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Walp wants authorities to reopen probe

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Former security chief has issues with lab comments

By Carol A. Clark

Convinced there was more to uncover during an investigation from 2002 at Los Alamos National Laboratory, former Office of Security Inquiries (OSI) Leader Glenn A. Walp said he intends to ask the Federal Bureau of Investigation for help.

Because of information that surfaced in 2010, Walp said he will be in New Mexico the first week in July and plans to meet with agents and ask the bureau to reopen its case into wrongdoing that he began to uncover after the lab hired him in January 2002.

“There are a lot of loose ends that need to be addressed and I will be asking the FBI to reopen the case,” Walp said during an interview from Arizona. “Based on serious allegations and unresolved questions uncovered in 2010 during the Chuck Montano whistleblower suit, it is imperative that these lingering issues of possible criminality be investigated to the fullest. Truly, I have one goal only and that is to have the case reopened to get to the truth of all the issues, once and for all.”

LANL brought in Walp, a retired commissioner of the Pennsylvania State Police, to investigate crime and lax security that resulted from heightened measures following 9/11.  

He publicly reported discovering the theft or loss of more than $3 million in taxpayer property including approximately 400 computers that potentially contained nuclear secrets. Walp contends that “certain lab leaders” concerned that public exposure could jeopardize LANL’s lucrative management contract, opposed his efforts along with those of his assistant, Steve Doran, at every turn.

The men were fired, rehired as consultants by the University of California and ultimately received $1 million in compensation for wrongful termination.

Walp authored the international award-winning book, “Implosion At Los Alamos” – A Frightening Expose of Crime, Corruption and Cover-up, which hit store shelves in June of last year.

During his book tour last year, Walp said that LANL spokesman Kevin Roark described information in the book as “old news” and told the media that “many things in the book are blatantly false.”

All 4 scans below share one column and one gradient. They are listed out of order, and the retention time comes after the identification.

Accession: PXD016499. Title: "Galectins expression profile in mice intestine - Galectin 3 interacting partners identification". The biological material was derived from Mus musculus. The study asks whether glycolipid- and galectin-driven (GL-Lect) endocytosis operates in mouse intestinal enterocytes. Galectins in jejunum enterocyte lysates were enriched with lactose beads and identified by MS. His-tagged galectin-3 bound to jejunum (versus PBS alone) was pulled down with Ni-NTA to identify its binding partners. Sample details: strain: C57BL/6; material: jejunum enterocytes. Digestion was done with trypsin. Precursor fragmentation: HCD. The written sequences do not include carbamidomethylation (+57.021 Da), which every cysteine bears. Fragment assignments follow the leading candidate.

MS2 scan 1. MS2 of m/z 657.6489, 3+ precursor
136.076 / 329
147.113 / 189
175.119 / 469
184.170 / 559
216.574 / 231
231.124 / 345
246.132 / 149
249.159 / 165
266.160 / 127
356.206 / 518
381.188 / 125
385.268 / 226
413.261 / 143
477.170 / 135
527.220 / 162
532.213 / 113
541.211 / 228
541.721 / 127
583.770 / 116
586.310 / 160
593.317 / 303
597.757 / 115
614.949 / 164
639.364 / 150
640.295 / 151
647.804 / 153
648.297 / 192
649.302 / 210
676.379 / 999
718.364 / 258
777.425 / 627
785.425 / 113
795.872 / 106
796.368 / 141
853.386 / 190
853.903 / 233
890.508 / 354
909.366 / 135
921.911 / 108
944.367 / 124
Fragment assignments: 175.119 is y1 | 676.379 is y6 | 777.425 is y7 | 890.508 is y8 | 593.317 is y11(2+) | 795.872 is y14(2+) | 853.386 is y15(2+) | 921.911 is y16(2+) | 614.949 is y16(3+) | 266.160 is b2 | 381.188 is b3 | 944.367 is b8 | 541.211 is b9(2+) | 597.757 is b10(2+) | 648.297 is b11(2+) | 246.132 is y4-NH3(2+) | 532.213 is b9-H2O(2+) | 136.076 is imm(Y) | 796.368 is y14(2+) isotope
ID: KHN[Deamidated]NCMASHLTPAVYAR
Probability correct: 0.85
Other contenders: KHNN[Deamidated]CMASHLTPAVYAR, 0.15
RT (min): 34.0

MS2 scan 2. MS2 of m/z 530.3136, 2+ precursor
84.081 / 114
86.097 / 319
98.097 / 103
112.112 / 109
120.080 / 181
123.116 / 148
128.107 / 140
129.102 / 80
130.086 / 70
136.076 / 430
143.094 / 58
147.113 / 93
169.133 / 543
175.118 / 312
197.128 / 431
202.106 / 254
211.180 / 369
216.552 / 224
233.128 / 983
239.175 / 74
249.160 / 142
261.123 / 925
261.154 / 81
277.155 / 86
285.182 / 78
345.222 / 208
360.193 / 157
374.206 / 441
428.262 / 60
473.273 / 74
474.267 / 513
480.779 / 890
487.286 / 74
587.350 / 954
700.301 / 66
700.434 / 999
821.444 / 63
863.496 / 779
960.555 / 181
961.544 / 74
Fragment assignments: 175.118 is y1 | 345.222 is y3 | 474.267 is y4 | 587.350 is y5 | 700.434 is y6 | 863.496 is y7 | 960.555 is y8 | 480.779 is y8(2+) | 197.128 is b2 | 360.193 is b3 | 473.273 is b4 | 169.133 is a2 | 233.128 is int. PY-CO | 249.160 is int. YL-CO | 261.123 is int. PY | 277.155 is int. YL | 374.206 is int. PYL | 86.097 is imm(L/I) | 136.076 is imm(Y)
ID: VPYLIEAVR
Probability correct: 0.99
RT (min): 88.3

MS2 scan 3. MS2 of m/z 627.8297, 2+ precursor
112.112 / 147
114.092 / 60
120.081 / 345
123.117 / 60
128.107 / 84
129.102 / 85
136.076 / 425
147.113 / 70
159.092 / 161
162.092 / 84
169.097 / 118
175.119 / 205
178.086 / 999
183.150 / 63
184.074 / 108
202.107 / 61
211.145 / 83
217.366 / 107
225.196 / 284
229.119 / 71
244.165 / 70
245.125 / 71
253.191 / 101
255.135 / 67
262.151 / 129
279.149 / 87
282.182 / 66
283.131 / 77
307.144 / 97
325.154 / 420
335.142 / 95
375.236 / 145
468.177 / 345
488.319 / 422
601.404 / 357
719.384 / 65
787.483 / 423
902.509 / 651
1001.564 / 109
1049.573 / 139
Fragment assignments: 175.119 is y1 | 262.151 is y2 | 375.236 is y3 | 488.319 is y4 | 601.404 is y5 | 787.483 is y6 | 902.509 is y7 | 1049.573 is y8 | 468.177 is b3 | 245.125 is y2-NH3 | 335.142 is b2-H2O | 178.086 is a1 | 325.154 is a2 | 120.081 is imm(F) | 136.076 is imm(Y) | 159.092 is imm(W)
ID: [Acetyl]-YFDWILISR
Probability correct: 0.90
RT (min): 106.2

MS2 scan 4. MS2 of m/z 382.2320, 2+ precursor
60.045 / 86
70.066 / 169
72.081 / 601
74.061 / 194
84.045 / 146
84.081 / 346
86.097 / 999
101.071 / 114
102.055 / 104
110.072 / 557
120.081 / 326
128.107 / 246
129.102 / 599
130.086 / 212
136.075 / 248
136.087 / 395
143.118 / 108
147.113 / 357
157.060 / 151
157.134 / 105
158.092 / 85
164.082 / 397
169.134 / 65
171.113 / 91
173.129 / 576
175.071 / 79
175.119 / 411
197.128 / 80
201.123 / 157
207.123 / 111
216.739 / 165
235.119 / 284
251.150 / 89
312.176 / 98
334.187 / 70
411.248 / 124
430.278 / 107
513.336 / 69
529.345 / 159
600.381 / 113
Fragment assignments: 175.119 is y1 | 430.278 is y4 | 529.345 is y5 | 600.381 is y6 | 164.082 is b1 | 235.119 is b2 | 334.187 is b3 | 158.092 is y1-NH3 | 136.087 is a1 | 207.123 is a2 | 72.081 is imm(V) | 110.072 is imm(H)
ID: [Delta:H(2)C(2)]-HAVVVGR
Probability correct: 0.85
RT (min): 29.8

“I take great umbrage to your statement for a multiplicity of reasons, not the least of which is that you attempt to impugn my character, the integrity of the book and many honest people – to include the media and Congress – who contributed to this work,” Walp said in a letter to Roark dated June 23, 2010. “I propose this was another lab attempt, for which they have become infamous, to suppress media, Congress and public oversight, and in the instant case, stop my book sales, because lab officials are fearful of the solid truth it holds. This is America, and contrary to what some may believe in laboratory management, the Los Alamos National Laboratory belongs to the citizens of the United States of America; you are under contract to us. Hence, my book and I are not going away.”

Walp said he did not receive a response from Roark. Based on Roark’s statements at the time, Walp said he challenged him to debate the “falsehoods” in his book but said Roark did not reply.

Roark is currently on vacation and was unavailable for comment this morning.

In July 2010, Walp sent letters to U.S. Sen. Jeff Bingaman and U.S. Sen. Tom Udall of New Mexico. He described Roark’s remarks concerning details in his book and said, “I need not remind you that Roark is not speaking for himself, but on behalf of the Los Alamos National Laboratory, all of its contractors and managers, including the Bechtel Corporation, the University of California and the Department of Energy and congress, which supports and funds the lab. He is also speaking for the taxpayers of America whose hard-earned money pay for LANL’s operations.

“I am asking that as leading members of Congress, the United States Senate Committees on Energy and Natural Resources and the Environment, senators from Los Alamos National Laboratory’s home state, and major supporters of lab operations, that you demand an official investigation into Roark’s statements and unfounded allegations. That unless he retracts them immediately or details his specific charges for debate or refutation, that he be fired. As representatives of our nation’s most prestigious scientific laboratory and of the people, this kind of behavior cannot be tolerated.

“They never responded either,” Walp said.